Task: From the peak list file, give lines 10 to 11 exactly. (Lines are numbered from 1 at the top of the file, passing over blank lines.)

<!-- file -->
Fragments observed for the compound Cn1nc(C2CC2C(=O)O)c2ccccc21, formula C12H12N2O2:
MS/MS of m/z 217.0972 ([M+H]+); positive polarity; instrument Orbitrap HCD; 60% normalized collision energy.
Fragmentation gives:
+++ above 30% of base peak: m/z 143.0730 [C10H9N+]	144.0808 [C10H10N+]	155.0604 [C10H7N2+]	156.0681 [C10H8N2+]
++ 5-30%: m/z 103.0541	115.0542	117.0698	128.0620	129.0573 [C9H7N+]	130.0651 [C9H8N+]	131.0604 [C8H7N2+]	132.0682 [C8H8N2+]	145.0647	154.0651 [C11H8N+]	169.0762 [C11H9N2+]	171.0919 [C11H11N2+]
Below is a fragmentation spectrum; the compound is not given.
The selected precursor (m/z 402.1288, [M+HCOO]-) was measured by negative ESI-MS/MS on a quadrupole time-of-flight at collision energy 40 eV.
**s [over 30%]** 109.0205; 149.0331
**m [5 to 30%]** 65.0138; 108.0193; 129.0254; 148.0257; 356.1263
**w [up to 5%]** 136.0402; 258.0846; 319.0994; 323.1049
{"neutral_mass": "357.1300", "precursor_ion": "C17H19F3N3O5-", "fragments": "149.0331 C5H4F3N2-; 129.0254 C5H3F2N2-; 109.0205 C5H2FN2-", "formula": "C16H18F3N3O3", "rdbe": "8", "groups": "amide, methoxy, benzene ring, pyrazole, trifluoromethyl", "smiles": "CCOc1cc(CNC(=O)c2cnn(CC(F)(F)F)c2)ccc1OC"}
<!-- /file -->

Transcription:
**w [up to 5%]** 136.0402; 258.0846; 319.0994; 323.1049
{"neutral_mass": "357.1300", "precursor_ion": "C17H19F3N3O5-", "fragments": "149.0331 C5H4F3N2-; 129.0254 C5H3F2N2-; 109.0205 C5H2FN2-", "formula": "C16H18F3N3O3", "rdbe": "8", "groups": "amide, methoxy, benzene ring, pyrazole, trifluoromethyl", "smiles": "CCOc1cc(CNC(=O)c2cnn(CC(F)(F)F)c2)ccc1OC"}